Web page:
To recap: a government decree last week shifted responsibility for monitoring the activity of the ICR from the president (Traian Basescu) to the senate. The boss of the ICR, Horia Roman Patapievici, is expected to be removed from his position this week. All of this has not gone down well in the world of privileged Romanian middle class liberals, who see it as ‘politicisation’. As we said yesterday, this is nonsense: the ICR has always been political. Patapievici has for years been one of Romanian president Traian Basescu’s most vocal supporters.
One prominent local blogger (whose ‘caps’ key, apropos of nothing, appears to be broken) has suggested that people get out on the streets to protest; in much the same way perhaps that people protested in January against the sacking of Raed Arafat, boss of the emergency service SMURD.
Much of the so-called ‘civil society’ (read: comfortably well-off intellectuals) is also up in arms. Where was civil society when pensions were being cut? Has civil society ever issued a statement demanding something be done about the fact that 42 per cent of homes in Romania do not have indoor plumbing?
Honestly, some of these people have a bizarre sense of priorities.
Well, we can tell you now – in exclusivitate as they say in these parts – that people will not be out on the streets protesting the sacking of Patapievici.
The protests in January were in opposition to the removal by the then government of a popular, even iconic leader of a service Romanians rely on every day (one of few services which delivers decent results). It was an action viewed as the epitome of all that was wrong with a morally bankrupt government. It was only natural that the protests quickly became overtly political.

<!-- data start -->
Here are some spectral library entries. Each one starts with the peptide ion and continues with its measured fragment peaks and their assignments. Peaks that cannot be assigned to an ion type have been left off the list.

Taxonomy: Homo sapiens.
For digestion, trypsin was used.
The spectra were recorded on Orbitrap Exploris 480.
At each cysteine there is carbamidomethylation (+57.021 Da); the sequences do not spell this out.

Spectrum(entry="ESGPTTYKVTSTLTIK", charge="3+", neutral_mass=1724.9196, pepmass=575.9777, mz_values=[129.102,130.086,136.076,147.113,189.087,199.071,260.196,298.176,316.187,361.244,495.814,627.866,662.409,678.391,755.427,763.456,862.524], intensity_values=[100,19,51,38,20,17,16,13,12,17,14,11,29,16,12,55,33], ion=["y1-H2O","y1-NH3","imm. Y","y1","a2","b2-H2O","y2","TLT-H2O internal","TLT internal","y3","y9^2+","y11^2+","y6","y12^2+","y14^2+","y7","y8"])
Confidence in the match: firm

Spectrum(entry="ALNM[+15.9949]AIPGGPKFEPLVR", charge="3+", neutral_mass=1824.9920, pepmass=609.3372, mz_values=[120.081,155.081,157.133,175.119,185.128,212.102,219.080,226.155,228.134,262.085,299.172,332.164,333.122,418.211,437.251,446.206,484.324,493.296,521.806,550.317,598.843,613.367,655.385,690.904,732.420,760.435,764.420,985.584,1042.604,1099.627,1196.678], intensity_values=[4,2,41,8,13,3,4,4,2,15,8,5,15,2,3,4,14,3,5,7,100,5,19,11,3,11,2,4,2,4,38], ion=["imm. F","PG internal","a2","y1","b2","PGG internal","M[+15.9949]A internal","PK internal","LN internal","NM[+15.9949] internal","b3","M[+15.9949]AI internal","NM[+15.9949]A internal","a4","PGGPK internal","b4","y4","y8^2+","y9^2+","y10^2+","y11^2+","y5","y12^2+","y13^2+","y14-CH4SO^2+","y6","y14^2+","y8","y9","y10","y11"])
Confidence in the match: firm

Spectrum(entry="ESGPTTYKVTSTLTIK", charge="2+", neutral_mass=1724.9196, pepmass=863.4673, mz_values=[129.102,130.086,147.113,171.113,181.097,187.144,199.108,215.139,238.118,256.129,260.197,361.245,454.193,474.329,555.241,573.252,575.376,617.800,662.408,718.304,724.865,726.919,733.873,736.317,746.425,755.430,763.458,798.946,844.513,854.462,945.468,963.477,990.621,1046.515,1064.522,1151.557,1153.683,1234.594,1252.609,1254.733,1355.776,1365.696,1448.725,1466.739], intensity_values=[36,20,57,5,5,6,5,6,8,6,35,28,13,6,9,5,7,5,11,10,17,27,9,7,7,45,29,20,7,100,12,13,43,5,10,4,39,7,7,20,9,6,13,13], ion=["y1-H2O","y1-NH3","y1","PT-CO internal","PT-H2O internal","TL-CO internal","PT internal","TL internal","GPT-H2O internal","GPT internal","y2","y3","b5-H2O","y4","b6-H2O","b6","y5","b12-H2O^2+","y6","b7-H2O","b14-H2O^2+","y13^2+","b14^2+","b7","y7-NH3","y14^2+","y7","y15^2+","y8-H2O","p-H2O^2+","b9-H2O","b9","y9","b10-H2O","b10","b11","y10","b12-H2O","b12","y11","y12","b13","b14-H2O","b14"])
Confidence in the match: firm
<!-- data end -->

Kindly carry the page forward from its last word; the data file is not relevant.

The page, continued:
It is difficult to see ordinary people becoming quite so emotional about Patapievici and the ICR, an institution that matters only to a very small elite. Is the scandal at the ICR the main topic of conversation this morning amongst workers in Romania’s factories or on its farms? We doubt it.
We also therefore doubt that there will be thousands of disenchanted people on the streets later today shouting:
‘What do we want?’
‘More publicly subsidised contemporary art exhibitions!’
‘When do we want them?’
It’s not going to happen, is it?
No, if the privileged classes want to find a popular cause to beat the new government with, then they need to find something that more than a miniscule percentage of the population actually gives a shit about.
This – an infamous 2008 exhibition at the Romanian Consulate in New York, which besides being crap does not appear to have anything to do with Romania – isn’t it:
Do not misunderstand us: we would rather the government did not meddle in the affairs of the ICR. It should be as independent an organisation as a publicly-funded body can be. We also object to sacking people for their political beliefs. But this is not the case here. Public servants must be apolitical. Patapievici wasn’t. (It goes without saying that we doubt his replacement will be apolitical either).
Yet what we probably object to the most is the complete and utter over-reaction of Romanian civil society which – not for the first time – has its knickers in a twist over a bagatelle.